Amusingly the film went into production the same month as Cimino’s Heavens Gate which struck the death knell of the decade, where Raging Bull can be considered its artistic apogee. Long time Scorsese scribe Mardik Martin made a first pass on Jake LaMotta’s autobiography, but something pivotal was missing. Schrader’s second assault introduced the tension between brother Jake (De Niro) and Joey (Joe Pesci), inflaming the jealousy that was absent in the book but forms the dark nucleus of his life and the carnage he wrought in and out of the ring. At first the United Artist executives were nervous, they didn’t feel such a reprehensible character won’t exactly entice in the ticket receipts, but Rocky had made all boxing projects hot properties, even shorn of their triumph of adversity plot predictability. Scorsese insisted on a tabloid feel, highly influenced by the work of photographer Weegee (a patron of Kubrick’s early Time career by the way) hence the insistence on the black & white palette which while problematic was a little more receptive to the suits after the relatively recent success of The Last Picture Show. Crucially this was also the first collaboration of arguably the greatest director and editor team of all time, Scorsese hiring Thelma Schoonmaker, although I’m sure you fact fans will be fascinated that the previous two films of his had been cut by a certain Marcia Lucas, wife of George, who was instrumental in the craft of New York, New York and a little modest picture called Taxi Driver – more on that later….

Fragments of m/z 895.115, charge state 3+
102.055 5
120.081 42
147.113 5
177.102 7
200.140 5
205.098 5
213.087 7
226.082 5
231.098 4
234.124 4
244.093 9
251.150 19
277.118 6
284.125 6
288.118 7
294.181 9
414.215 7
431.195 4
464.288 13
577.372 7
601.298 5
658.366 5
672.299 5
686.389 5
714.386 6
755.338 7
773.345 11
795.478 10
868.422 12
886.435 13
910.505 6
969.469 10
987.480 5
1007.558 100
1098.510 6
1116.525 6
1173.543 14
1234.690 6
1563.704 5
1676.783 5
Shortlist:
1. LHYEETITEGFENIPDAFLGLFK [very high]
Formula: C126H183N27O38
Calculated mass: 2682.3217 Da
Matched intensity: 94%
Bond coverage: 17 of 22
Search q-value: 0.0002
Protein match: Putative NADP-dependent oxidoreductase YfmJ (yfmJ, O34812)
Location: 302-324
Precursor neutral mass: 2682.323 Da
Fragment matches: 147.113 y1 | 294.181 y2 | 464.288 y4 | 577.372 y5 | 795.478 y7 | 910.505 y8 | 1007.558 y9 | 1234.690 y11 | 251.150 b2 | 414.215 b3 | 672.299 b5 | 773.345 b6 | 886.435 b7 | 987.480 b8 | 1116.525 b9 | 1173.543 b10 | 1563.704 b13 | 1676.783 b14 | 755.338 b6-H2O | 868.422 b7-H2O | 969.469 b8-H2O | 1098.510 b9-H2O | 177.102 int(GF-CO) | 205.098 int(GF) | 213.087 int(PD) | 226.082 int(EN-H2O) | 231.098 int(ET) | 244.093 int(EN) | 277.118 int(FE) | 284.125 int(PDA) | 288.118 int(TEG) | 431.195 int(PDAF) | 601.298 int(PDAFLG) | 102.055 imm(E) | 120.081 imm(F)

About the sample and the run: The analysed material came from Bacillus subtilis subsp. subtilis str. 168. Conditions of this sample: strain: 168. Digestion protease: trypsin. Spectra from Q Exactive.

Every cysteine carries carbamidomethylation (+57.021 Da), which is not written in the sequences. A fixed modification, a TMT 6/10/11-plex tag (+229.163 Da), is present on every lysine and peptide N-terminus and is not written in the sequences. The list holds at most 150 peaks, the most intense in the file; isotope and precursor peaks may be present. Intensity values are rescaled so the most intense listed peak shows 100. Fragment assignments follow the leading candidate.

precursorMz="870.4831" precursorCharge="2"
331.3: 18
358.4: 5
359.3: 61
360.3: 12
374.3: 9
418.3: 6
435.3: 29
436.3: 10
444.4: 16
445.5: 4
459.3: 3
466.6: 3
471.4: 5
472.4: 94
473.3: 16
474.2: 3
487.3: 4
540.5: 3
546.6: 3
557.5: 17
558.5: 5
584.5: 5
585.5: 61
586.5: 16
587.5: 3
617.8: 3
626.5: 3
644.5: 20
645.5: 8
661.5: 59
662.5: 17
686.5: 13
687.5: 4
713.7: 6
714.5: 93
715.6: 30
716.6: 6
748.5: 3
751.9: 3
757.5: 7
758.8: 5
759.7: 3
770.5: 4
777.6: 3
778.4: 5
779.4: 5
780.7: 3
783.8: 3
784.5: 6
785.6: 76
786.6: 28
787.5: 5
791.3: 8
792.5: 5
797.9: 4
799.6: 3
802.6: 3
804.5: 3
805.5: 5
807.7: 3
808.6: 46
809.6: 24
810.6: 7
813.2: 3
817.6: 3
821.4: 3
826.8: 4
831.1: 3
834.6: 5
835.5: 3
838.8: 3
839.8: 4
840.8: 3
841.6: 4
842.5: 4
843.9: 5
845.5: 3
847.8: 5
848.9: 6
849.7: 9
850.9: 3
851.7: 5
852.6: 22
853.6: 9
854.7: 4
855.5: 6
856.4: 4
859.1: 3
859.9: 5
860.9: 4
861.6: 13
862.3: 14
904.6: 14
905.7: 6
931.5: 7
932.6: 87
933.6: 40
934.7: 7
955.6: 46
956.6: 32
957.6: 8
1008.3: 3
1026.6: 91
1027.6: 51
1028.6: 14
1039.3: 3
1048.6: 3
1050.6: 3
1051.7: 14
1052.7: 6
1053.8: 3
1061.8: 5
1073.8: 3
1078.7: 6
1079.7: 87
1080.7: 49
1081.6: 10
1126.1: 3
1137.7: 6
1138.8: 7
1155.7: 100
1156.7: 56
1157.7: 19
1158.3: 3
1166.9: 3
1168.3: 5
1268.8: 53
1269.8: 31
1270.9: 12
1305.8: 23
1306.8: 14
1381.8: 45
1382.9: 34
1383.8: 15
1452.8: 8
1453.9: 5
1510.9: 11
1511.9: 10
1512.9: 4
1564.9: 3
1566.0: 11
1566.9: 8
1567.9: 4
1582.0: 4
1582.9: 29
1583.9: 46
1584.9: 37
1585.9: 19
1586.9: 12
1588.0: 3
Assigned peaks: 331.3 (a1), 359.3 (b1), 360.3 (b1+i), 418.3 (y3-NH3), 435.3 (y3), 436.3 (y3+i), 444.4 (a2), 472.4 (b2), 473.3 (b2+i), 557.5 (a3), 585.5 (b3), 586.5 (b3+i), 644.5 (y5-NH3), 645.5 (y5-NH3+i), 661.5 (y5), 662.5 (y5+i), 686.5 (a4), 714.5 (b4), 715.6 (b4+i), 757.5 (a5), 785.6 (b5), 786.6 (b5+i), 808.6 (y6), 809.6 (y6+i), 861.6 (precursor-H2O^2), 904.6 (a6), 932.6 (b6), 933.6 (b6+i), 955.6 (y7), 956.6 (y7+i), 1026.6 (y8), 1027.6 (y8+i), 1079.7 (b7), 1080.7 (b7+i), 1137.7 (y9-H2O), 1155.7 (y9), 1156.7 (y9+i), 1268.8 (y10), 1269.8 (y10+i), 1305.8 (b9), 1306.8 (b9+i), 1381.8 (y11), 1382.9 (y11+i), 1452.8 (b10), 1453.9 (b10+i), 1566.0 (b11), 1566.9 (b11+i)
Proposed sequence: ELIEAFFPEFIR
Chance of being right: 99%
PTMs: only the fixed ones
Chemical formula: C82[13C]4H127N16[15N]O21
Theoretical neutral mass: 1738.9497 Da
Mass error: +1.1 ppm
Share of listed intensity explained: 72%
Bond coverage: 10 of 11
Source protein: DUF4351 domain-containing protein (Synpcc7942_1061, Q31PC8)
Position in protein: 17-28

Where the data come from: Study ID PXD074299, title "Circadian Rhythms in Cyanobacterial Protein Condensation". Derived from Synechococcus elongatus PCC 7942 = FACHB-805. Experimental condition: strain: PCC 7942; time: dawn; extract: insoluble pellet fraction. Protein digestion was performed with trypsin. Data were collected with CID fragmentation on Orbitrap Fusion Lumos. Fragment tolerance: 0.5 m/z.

Raging Bull opens with a framing device in 1964, the corpulent once champion now fallen from grace, muttering his street soliloquy to a mirror before cutting back to his physical and celebrity prime, Thus the scene is set for an epic fall from grace, a man demolished by his own demons and insecurities, an aligned marriage of career and substance that pushed Scorsese to his artistic borders. The environment is a vividly reconstructed New York once again, Scorsese intimate since birth with those sweltering summer sidewalks, the red brick townhouses and tenement ambiance of overlapping arguments and domestic distress, a cacophony of constant barking animals and shrieking sirens. In this way the film is constantly, well, its angry and energetic, there are few calm asides nor allusions, a maelstrom of near constant flux and threat. This was Cathy Moriarty’s first film and she by her own admission completely ignorant of the practice of filming, but she had that undeniable chemistry with De Niro on screen, she wasn’t intimidated by him and handled herself admirably by tossing lines back during improvised scenes and sequences, so it seems a shame she never had much in the way of a subsequent career. Also look out for Frank ‘shinebox retrieval instructor‘ Vincent in his screen debut.